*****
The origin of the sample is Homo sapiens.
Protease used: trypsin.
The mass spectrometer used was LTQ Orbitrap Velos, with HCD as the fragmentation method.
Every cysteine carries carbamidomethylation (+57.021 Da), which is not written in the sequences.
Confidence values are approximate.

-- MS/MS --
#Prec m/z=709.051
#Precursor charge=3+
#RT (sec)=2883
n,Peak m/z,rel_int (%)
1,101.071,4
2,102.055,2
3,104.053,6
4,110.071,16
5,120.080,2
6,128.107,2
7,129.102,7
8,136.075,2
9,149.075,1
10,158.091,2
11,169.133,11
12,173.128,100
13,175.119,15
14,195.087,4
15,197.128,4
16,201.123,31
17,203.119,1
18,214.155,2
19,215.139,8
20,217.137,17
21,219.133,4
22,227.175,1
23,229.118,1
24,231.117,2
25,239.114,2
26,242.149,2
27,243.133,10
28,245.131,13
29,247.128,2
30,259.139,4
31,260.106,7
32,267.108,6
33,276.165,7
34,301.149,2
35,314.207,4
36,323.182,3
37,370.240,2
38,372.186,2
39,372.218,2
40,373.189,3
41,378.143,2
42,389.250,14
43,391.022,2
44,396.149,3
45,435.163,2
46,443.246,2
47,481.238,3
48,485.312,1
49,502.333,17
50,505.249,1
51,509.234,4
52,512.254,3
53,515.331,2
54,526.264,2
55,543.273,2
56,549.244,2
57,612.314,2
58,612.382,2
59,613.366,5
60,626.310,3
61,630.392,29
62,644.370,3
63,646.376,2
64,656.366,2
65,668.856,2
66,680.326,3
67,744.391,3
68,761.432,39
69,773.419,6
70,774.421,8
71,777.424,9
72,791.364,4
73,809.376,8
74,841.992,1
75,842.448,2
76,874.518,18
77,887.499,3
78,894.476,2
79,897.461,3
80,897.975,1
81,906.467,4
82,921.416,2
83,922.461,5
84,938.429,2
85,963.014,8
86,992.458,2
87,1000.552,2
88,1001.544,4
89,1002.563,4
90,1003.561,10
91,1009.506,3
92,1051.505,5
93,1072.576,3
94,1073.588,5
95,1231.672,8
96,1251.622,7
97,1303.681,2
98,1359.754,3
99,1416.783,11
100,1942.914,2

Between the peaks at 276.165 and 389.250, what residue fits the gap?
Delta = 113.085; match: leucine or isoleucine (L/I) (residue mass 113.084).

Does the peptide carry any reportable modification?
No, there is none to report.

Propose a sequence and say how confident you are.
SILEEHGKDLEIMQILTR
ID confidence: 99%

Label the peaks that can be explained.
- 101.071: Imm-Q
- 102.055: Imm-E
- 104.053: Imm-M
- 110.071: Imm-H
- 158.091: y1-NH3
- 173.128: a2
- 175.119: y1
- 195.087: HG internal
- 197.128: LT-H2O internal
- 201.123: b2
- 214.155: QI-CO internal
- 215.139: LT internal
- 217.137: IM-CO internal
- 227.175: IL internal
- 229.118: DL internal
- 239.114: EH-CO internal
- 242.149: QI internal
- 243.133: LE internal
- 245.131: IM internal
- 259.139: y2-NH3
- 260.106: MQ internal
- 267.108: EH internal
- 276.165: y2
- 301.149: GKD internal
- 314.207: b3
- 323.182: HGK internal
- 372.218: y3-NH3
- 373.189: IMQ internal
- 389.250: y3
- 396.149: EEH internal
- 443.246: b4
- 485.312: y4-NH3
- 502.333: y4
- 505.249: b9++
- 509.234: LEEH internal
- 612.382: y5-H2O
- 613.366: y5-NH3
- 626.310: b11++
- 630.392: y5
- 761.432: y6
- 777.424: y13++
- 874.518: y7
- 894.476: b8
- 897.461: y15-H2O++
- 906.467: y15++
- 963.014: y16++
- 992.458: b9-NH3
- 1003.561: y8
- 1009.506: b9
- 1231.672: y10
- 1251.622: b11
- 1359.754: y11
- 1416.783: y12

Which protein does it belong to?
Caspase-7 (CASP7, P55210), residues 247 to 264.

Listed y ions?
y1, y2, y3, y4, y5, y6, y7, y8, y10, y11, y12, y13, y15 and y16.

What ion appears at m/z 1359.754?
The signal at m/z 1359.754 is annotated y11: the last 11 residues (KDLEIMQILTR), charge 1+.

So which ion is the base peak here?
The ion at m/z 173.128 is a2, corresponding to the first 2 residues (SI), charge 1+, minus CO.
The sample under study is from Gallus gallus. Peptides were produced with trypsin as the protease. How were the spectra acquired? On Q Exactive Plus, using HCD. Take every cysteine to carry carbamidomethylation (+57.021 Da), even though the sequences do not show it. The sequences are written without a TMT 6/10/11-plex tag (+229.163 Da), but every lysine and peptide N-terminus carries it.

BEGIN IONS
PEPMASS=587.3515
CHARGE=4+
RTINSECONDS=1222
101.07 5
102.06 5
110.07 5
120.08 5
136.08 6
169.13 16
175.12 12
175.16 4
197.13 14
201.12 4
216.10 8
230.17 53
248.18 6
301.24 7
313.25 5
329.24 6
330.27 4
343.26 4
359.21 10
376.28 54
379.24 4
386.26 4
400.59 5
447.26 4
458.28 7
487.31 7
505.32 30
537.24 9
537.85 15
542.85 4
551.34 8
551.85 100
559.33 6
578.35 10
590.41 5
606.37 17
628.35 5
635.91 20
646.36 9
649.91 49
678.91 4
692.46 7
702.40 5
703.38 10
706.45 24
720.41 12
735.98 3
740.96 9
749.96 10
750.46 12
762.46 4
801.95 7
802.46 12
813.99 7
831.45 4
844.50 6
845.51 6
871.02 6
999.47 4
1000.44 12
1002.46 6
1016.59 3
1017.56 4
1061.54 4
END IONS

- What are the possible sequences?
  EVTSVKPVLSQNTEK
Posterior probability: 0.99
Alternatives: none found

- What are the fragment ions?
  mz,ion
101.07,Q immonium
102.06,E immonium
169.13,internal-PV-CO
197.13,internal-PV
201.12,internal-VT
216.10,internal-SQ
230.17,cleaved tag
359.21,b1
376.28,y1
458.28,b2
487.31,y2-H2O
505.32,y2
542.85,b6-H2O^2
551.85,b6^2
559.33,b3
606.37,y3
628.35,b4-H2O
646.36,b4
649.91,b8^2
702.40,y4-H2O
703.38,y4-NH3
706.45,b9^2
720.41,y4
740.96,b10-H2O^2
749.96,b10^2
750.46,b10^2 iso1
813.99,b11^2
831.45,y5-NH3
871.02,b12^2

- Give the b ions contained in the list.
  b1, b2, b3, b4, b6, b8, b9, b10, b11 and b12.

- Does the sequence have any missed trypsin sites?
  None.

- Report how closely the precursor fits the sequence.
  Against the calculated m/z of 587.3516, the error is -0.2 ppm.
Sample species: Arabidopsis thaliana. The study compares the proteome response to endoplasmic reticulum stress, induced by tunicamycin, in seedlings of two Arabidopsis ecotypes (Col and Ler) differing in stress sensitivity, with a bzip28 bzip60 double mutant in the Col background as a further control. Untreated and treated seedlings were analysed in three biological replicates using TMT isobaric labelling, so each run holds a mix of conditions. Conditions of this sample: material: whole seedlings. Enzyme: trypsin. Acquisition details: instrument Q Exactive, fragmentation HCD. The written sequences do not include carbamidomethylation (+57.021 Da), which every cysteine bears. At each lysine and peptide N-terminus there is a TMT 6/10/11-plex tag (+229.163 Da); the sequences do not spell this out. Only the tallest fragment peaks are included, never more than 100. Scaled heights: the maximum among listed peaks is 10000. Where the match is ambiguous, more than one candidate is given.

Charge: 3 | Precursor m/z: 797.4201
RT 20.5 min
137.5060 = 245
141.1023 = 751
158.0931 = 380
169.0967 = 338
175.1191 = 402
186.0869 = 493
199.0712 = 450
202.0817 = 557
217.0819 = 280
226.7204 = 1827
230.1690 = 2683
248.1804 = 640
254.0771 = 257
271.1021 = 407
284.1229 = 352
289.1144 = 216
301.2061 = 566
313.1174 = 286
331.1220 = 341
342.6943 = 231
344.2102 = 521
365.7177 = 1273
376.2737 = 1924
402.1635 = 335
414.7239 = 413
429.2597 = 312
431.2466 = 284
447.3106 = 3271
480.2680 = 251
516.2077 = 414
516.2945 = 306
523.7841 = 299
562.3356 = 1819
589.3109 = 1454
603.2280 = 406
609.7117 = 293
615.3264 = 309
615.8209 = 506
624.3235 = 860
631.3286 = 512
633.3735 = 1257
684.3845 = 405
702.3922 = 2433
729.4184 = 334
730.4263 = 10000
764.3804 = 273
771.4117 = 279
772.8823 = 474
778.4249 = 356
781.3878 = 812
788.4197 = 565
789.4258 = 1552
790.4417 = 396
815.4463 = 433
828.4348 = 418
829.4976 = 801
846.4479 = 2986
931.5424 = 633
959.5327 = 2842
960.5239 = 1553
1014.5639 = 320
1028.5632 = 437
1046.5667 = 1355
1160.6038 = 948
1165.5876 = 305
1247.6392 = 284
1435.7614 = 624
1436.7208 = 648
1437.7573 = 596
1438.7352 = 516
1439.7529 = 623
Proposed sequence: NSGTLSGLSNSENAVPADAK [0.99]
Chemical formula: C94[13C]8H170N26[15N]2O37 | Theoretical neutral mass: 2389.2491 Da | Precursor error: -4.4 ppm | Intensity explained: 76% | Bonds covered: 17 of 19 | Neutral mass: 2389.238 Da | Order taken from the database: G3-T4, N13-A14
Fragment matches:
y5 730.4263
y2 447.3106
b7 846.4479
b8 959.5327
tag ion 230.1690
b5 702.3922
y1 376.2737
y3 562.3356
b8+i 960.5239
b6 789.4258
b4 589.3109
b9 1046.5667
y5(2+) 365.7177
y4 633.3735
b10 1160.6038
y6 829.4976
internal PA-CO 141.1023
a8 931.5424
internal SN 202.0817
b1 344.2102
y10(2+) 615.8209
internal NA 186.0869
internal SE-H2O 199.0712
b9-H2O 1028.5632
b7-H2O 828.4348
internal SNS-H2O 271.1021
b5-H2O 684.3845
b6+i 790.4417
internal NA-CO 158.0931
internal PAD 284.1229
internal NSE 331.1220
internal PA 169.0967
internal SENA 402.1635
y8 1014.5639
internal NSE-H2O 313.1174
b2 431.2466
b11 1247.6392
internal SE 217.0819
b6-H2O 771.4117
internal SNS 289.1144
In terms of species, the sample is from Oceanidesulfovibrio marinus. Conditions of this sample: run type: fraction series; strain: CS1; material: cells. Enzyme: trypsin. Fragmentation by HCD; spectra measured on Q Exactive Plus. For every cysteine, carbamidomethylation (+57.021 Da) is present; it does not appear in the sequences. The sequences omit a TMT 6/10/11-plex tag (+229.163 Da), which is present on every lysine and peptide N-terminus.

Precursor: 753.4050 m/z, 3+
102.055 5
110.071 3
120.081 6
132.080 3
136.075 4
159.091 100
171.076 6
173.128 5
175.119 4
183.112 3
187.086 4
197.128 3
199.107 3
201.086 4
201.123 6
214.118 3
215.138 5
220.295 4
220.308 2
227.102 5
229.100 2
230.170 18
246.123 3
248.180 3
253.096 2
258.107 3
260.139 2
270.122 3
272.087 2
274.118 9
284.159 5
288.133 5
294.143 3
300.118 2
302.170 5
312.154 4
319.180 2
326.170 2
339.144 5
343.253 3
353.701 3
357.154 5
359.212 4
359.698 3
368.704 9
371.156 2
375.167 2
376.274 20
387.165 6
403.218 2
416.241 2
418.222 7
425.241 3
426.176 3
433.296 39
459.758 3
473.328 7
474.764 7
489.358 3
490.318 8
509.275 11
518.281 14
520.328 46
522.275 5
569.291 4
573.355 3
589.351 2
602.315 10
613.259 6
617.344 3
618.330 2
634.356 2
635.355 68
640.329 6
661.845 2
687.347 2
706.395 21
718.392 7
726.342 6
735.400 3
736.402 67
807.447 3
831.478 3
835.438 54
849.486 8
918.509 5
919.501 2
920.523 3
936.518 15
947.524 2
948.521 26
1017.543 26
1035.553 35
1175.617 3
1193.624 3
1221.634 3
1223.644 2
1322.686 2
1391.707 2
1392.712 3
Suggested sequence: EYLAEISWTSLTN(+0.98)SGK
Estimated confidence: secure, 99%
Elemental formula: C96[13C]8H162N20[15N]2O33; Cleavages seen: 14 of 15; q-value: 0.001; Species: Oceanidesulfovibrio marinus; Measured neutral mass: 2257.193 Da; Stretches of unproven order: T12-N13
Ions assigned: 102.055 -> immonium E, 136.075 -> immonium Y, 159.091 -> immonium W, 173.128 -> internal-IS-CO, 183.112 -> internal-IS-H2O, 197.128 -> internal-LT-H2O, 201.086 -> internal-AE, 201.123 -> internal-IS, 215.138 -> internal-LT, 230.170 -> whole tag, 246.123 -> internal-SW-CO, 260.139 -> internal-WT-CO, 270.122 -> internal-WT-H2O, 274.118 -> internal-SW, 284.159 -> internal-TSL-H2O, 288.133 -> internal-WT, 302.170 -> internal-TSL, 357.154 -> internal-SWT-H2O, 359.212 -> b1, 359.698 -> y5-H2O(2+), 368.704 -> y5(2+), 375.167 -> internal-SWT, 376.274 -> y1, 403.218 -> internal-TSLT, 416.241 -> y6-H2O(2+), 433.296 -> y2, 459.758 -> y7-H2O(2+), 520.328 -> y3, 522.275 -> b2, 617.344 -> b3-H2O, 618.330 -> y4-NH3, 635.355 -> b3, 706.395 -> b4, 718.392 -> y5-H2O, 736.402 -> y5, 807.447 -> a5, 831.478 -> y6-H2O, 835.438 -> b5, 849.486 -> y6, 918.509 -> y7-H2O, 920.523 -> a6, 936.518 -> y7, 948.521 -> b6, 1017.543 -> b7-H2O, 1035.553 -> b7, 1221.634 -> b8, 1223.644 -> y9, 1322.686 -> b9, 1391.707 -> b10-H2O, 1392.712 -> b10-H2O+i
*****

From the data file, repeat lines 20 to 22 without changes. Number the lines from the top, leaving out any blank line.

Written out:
10,158.091,2
11,169.133,11
12,173.128,100